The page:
Britain’s accounting watchdog has fined Deloitte and one of its partners a total of £4.62m (€5.15m) for misconduct related to the audit of financial statements of Serco Geografix for 2011 and 2012.
The penalty for Deloitte, one of the world’s ‘Big Four’ accounting firms — the others are EY, KPMG, and PwC — comes at a sensitive time for the audit sector, as Britain’s government considers how to implement sweeping reform of auditing.
MPs have called for a major shake-up of accounting, after the failures of UK retailer, BHS, and construction company, Carillion.
Deloitte’s initial, £6.5m fine from the Financial Reporting Council (FRC) was discounted for settlement to £4.23m, while audit engagement partner, Helen George, paid a fine of £97,500, discounted from £150,000.
Both parties were sanctioned for failure to act in accordance with the fundamental principle of professional competence and due care.
Deloitte will also pay £300,000 towards the costs of the investigation, the regulator said.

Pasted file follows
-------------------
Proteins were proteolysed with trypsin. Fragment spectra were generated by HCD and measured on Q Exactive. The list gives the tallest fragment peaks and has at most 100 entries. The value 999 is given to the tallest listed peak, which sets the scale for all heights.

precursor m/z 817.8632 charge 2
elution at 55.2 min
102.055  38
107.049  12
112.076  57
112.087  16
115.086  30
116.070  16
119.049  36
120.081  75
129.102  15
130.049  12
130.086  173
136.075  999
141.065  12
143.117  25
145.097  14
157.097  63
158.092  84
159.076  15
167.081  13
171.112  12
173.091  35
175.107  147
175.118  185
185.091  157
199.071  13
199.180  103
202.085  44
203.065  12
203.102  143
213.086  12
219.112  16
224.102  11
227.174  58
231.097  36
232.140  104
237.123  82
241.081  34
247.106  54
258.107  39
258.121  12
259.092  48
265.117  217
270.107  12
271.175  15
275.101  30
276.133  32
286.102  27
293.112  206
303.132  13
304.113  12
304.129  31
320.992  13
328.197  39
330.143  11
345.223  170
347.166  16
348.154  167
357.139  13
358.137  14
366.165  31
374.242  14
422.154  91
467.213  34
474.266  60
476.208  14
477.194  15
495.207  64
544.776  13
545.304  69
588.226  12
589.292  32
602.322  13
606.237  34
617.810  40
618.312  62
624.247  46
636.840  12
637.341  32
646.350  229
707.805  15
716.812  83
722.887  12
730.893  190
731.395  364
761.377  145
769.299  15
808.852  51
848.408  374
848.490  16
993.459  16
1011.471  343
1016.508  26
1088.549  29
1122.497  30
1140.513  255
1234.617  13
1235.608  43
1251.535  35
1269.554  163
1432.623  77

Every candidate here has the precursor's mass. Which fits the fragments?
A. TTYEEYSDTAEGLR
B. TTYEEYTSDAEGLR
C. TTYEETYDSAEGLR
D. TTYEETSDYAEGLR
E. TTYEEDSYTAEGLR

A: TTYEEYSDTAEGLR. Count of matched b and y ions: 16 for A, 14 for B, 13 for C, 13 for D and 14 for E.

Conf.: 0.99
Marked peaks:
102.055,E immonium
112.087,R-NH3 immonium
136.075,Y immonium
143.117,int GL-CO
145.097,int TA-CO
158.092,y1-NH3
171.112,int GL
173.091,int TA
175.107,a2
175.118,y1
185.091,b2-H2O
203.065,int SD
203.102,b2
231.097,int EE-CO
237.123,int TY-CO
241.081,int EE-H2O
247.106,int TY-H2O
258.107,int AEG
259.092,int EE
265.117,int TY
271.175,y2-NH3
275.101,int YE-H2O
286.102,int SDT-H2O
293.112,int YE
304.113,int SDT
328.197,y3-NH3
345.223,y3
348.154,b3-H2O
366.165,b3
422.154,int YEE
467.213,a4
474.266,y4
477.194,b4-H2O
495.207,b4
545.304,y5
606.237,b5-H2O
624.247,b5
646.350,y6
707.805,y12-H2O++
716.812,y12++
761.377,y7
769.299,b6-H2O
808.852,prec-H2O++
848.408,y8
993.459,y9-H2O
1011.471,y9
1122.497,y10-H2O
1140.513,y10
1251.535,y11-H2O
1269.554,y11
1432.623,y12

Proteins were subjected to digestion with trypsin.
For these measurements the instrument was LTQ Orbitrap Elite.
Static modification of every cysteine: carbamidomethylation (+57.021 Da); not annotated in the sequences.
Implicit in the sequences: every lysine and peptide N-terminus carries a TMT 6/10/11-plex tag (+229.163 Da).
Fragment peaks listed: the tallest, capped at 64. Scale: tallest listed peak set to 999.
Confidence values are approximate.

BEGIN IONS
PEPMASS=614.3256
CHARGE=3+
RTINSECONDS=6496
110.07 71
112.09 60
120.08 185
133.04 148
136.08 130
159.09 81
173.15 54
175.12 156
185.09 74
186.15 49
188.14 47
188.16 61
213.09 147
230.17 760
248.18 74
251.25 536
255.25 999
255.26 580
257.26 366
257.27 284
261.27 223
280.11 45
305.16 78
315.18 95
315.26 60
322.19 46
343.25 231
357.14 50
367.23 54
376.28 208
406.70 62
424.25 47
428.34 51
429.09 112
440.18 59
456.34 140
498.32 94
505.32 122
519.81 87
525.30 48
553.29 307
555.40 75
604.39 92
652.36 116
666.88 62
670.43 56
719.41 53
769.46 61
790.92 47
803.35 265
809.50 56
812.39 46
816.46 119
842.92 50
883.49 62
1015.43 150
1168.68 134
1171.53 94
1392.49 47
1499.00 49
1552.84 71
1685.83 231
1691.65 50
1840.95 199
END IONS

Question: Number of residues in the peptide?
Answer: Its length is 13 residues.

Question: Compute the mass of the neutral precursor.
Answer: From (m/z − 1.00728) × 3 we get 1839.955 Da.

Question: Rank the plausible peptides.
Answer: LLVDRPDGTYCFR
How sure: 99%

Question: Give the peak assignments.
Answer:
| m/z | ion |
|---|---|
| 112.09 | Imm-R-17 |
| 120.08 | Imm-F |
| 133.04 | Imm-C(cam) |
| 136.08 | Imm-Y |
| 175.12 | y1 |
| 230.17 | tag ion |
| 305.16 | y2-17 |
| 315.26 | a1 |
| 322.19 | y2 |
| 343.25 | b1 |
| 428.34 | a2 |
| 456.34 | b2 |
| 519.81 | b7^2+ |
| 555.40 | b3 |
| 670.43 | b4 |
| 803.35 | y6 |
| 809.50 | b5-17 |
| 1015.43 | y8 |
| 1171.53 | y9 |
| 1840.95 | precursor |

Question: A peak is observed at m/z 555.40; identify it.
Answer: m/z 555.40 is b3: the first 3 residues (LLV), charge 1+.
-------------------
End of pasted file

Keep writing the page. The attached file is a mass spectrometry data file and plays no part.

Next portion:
In addition, Deloitte has committed to providing all its audit staff with FRC- approved training to rectify the shortcomings that led to the misconduct.
Deloitte said it regretted that its audit work on Serco Geografix, in 2011 and 2012, was below the expected standards.
“We have a programme of continuous improvement for our audit quality processes… We have also specifically agreed with the FRC certain actions focussed on learning lessons from the shortcomings in this audit work,” Deloitte said.
Earlier this week, Serco, one of Britain’s largest government contractors, said its Serco Geografix unit and Britain’s Serious Fraud Office had reached a deferred prosecution agreement (DPA), by which the company is expected to pay £19.2m to draw a line under a scandal over how it billed for electronic tagging contracts.
Deloitte’s fine comes just weeks after PwC was fined £4.55m over its failings in its handling of technology firm, Redcentric.
The UK’s Competition and Markets Authority has called for a split of the big accounting firms’ operations, amid allegations of conflicts of interest.
The FRC said it had to wait for the DPA to be announced before it could publish its own fine, which was agreed with Deloitte earlier in the year. The FRC said it would publish full details of the case at a later date.